A battlecruiser had the speed of a cruiser and the striking power of a battleship. It was Admiral John Fisher, the First Sea Lord, who first suggested the idea of battlecruisers. The first three battlecruisers; Invincible, Indomitable and Inflexible , were completed was the Royal Navy in 1908. Fisher argued that if a battlecruiser could not destroy a battleship it was attacking, it would always be fast enough to escape. The Germany Navy followed Britain's example and also began building battlecruisers.

In 1912 produced three new battlecruisers that became known as the Big Cats ( Lion , Queen Mary and the Princess Royal ). The Queen Mary , with its 13.5-inch guns, was the largest ship in the Royal Navy.

Events in the First World War revealled that although battlecruisers could be impressive in attack, they had defensive weaknesses. Inflexible was badly damaged by a mine at Gallipoli and Invincible exploded and sank after a hit from a German ship during the Battle of Jutland. Queen Mary was also sunk at Jutland with the loss of almost 1,300 lives.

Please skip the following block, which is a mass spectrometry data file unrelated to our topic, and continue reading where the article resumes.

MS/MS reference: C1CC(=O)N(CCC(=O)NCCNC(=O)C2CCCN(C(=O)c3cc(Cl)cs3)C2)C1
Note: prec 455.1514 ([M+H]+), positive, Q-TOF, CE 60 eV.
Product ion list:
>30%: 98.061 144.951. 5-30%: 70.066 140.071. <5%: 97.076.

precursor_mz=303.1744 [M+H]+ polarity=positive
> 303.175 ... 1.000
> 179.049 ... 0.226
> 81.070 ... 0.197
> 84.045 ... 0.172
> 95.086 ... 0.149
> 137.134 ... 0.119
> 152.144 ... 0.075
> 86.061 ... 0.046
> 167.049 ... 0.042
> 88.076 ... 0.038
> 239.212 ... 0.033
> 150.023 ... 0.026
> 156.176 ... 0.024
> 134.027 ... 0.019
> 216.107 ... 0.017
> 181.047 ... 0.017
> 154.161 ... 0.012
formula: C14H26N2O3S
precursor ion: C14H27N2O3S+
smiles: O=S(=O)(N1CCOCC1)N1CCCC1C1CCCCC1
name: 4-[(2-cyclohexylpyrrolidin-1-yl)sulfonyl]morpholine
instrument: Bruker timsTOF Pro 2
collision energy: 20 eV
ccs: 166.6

The Hood was considered Britain's greatest battlecruiser. Her construction was begun in 1916 and she was completed in August 1918. Her armament consisted of eight 15-inch guns (380 mm) placed in four turrets. There were also twelve 5.5 inch guns (140 mm) and four anti-aircraft 4 inch guns (102 mm). The Hood had two underwater and four surface 21 inch torpedo tubes (533 mm). The maximum speed was 31 knots and had a crew of 1,341 men.

Queen Mary in 1916
Queen Mary in 1916